Montgomery Recreated DU in His Image
CHICAGO Jim Montgomery struggled not to smile.
His Denver team, the nation's best from the first puck drop until the last, just went ahead, 3-1, in the second period of Saturday's national championship game.
All three of DU's goals came from Jarid Lukosevicius. All three in a span of 7:39. His first two goals gave DU a 2-0 lead, his third put the Pioneers up by a pair after Minnesota-Duluth pulled one back.
After the hats were cleared from the ice, the scoreboard high above the United Center ice flashed an interesting fact.
The last hat trick in a national championship game?
Twenty-four years ago as a senior forward at Maine, Montgomery's third-period hat trick turned a 4-2 deficit against Lake Superior State into a 5-4 lead and an eventual win. Montgomery didn't see the scoreboard. He didn't react at all. Then, he heard a shout from his left, coming from down the DU bench.
"It was Troy Terry," Montgomery said. "He started yelling to me about the scoreboard."
The sophomore, who assisted on two of Lukosevicius' goals, urged his coach to take a quick look.
His eyes lifted ever so slightly, and a small grin slowly overtook his face. Part of him wanted to enjoy the moment. He knew an even bigger thrill awaited if he and team remained focused.
"I was just thinking about what was going on between the boards," he said. "I heard them mention the scoreboard, and I thought they were just talking about the score. Then I saw it."
After he wrestled the smile from his face, the keen focus and understanding of the moment returned.
Montgomery wasn't thinking about hat tricks, whether they happened in 1993 or 2017. His players weren't either. The focus was on the trophy and closing out a lead. Finishing what they started last October.
DU closed it out, escaping a late third-period rally from UMD, and winning the program's eighth national championship with a 3-2 win over the long-time rival Bulldogs. The Pioneers not only overcame UMD's constant onslaught that shrunk a 3-1 lead to a 3-2 advantage, they also played without defenseman Tariq Hammond for the final 16:50 of regulation following a collision that sent him foot first into the boards.
The national title was, of course, Denver's goal for the 2016-17 season. For Montgomery, it was more of a culmination of his last four years, slowly reshaping one of college hockey's great programs in his image. He arrived with DU in a bit of a decline. He reversed course. It couldn't just be about getting some wins, though.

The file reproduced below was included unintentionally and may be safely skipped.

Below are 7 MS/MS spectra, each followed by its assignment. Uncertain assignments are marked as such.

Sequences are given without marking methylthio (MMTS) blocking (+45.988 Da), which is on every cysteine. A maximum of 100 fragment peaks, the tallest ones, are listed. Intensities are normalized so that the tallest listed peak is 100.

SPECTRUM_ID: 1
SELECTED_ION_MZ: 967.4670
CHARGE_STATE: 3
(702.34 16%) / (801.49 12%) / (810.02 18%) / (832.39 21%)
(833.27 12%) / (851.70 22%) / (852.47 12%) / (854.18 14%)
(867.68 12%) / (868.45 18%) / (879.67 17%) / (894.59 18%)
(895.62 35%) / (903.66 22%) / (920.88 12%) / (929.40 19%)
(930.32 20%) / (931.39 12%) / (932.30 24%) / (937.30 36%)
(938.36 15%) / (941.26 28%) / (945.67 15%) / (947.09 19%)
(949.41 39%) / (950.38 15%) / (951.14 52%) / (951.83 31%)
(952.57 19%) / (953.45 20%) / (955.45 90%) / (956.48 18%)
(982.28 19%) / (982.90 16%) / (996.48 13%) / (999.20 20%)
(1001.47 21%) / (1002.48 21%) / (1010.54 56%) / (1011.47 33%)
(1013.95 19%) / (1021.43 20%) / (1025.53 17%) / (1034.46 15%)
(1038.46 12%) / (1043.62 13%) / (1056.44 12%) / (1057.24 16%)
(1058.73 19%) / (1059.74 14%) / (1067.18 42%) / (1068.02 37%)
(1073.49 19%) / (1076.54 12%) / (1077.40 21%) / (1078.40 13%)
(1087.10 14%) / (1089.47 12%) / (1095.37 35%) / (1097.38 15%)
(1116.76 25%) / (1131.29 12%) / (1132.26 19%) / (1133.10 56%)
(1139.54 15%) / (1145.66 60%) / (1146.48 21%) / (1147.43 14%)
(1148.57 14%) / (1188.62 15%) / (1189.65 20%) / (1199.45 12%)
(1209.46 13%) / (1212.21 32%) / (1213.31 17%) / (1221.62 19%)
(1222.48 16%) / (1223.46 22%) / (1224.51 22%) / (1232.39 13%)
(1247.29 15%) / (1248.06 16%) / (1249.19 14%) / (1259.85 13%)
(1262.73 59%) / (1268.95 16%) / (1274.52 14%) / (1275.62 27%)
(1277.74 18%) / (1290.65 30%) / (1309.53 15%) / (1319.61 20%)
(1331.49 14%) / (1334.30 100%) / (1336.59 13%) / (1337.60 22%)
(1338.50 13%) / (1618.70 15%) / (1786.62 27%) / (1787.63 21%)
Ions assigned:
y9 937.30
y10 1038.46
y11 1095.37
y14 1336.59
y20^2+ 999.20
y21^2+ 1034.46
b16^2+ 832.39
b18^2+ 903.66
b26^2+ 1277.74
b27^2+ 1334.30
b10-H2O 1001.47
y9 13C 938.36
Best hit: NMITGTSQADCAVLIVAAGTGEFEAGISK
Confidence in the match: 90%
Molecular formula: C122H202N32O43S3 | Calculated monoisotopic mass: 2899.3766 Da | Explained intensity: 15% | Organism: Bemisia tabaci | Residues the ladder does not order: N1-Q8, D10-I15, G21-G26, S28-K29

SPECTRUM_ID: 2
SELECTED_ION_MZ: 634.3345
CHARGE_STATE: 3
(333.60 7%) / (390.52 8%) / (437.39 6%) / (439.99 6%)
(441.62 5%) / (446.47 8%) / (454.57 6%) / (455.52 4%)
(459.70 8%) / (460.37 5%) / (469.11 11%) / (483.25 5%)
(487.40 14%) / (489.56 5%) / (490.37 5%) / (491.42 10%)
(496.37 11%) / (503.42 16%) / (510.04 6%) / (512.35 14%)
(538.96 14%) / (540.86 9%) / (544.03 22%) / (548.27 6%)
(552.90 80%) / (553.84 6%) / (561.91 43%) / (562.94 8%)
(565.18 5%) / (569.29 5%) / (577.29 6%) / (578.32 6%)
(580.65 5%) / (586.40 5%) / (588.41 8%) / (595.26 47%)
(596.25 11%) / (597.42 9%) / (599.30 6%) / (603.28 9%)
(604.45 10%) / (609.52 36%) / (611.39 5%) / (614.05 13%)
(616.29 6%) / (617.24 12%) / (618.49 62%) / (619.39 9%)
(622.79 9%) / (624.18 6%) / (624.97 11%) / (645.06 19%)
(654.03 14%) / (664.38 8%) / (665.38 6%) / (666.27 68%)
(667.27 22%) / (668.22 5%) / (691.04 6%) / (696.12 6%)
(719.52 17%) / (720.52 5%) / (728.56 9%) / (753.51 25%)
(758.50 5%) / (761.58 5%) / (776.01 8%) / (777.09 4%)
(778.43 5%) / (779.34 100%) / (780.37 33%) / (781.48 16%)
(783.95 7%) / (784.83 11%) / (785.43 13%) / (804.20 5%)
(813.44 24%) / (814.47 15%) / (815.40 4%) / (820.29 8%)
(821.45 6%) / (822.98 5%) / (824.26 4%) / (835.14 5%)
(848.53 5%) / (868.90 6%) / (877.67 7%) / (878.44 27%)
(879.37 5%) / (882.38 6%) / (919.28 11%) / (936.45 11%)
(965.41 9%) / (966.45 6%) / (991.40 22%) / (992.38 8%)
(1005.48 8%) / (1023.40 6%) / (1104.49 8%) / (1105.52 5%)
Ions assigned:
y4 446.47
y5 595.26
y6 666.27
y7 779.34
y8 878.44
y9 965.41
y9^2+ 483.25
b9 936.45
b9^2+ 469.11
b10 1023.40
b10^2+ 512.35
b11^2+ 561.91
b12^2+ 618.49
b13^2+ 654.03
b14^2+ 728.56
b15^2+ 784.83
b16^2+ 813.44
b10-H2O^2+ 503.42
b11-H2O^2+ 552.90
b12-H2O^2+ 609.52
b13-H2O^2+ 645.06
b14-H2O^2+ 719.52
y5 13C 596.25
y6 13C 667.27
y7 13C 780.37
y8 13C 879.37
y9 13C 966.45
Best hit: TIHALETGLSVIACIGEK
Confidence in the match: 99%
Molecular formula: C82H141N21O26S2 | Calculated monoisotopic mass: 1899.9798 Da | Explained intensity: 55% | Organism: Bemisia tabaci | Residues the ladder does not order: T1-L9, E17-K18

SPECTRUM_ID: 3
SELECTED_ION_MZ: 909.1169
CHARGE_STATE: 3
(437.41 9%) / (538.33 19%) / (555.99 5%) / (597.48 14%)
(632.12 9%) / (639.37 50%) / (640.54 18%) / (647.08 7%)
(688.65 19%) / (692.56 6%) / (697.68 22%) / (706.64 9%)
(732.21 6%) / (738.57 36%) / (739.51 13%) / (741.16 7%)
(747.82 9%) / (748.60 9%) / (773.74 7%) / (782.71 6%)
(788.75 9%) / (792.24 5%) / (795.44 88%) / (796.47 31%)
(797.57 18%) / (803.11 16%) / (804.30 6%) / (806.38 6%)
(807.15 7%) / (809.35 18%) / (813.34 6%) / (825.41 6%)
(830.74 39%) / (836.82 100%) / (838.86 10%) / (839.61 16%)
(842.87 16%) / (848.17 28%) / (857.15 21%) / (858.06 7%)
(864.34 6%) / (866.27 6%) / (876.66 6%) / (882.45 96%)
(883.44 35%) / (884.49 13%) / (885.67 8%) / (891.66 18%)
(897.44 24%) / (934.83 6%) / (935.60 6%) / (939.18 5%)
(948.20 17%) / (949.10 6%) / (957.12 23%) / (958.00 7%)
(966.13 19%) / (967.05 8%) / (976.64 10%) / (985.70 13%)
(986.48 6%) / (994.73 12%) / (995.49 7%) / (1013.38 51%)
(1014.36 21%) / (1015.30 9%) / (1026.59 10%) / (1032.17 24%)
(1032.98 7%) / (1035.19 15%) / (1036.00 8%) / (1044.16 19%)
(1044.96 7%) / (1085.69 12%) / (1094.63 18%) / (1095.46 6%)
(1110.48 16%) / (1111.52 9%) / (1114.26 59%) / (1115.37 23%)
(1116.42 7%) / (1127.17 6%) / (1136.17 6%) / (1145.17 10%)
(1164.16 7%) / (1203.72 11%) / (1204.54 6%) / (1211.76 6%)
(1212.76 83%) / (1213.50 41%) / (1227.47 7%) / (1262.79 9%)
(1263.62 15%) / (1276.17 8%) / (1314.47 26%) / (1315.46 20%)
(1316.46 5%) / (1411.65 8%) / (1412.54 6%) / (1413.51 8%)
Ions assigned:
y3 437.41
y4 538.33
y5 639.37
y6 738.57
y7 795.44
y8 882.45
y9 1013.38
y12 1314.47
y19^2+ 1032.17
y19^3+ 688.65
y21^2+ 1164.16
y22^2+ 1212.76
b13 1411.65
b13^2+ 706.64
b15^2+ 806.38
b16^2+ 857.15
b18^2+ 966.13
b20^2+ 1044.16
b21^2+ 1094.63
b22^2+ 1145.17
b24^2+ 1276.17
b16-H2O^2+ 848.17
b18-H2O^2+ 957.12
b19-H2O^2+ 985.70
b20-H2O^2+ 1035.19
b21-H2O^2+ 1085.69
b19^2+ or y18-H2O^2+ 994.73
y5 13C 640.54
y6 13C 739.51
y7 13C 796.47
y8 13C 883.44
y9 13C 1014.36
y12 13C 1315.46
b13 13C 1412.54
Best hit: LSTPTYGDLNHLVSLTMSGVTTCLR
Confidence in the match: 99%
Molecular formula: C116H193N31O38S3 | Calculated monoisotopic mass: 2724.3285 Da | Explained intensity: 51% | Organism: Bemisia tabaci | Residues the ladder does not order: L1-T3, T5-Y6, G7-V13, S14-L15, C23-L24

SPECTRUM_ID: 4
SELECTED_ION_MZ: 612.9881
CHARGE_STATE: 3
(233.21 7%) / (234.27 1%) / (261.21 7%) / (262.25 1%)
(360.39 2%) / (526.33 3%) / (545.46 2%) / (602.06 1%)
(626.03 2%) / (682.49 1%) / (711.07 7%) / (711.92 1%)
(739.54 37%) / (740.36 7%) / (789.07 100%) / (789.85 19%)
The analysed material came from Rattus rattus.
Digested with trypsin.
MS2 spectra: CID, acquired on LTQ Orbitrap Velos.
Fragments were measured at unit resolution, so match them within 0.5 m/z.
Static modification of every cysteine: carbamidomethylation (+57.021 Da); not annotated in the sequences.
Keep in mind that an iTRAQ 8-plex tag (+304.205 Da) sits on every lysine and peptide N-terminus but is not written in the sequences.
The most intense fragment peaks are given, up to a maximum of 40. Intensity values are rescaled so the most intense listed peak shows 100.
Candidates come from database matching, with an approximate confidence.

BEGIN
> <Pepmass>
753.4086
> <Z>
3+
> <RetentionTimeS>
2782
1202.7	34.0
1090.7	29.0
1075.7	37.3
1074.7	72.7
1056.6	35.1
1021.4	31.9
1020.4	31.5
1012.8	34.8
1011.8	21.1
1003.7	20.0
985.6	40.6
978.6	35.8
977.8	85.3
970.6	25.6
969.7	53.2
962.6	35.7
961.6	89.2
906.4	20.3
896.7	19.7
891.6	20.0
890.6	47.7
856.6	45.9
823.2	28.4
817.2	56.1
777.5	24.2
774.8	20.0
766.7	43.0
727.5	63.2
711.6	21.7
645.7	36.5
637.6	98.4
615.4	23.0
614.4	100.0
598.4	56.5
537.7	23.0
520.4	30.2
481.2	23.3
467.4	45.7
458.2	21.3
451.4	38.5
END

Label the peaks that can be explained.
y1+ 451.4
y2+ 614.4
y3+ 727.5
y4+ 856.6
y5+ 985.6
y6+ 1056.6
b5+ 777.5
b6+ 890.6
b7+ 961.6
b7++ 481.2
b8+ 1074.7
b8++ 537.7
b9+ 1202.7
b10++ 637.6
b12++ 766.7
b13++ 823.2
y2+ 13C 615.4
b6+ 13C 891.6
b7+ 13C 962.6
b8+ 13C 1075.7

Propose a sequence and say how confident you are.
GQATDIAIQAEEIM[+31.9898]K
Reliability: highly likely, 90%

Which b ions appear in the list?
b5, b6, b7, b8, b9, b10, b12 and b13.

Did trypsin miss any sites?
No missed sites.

DU was always a strong program. Montgomery wanted it to be his program.
"It was about making Denver my kind of team and program," he said. "I am very fortunate to have inherited a strong program that had a lot of incredible coaches and players. But when I got here, there were a lot of selfish penalties taken. A lot of players who didn't put the team before themselves."
DU hadn't exactly collapsed since it won consecutive national championships in 2004 and 2005. The Pioneers weren't the same, though. After missing the NCAA tournament in 2006 and 2007, DU qualified for the next six fields of 16 under George Gwozdecky before he was fired following the 2013 season. They won just one tournament game in that time.
Montgomery didn't fare much better than Gwozdecky in his first year. The Pioneers lost a first-round NCAA tournament game. They've since improved each season, winning a game in 2015, advancing to the Frozen Four in 2016 before their national title this year.
"I knew things needed to change if we were going to get back to the elite level that Denver was before," he said. "The culture needed to be selfless and not about all the individuals."
"He sets the standard for all of us," DU senior Matt Marcinew said. "It's unbelievable. ... He's the reason we're here. We can't say enough about coach Montgomery. He's so structured, detail-oriented. He knows the game inside and out. He's the reason we're here."
In the locker room after the game, the selfless group Montgomery created revealed itself fully.
As captain Will Butcher spoke, his teammates' celebration halted entirely. He spoke passionately about the team and presented a hard hat to Hammond, apologizing to Lukosevicius for choosing their fallen brother first. There, obviously, were no complaints. No objections. Just a bunch of young men who decided Denver and a national title meant more than any individual recognition.
Their commitment to that process resulted in a number of prizes, though. Butcher won the Hobey Baker award Friday night. Tanner Jaillet won the Mike Richter award as the nation's top goaltender. Butcher and freshman Henrik Borgstrom were first-team All-Americans. Jaillet was on the second team.
When asked about each honor, the players started first with their coach, their teammates and their program. Montgomery wanted to recreate Denver when he arrived. He wanted to make the program his own. There can be no question now. When Montgomery speaks, his players listen. When his players speak, they sound like Montgomery.
Jim Montgomery fought back a smile Saturday night when a minor moment of humor crept into the game that would ultimately define his team's season. He regrouped quickly. His players did the same. The focus was on finishing what they started after last year's heartbreaking loss to North Dakota in a national semifinal. The journey began even sooner for Montgomery. Saturday night, he was rewarded with a national championship.
He hasn't stopped smiling since.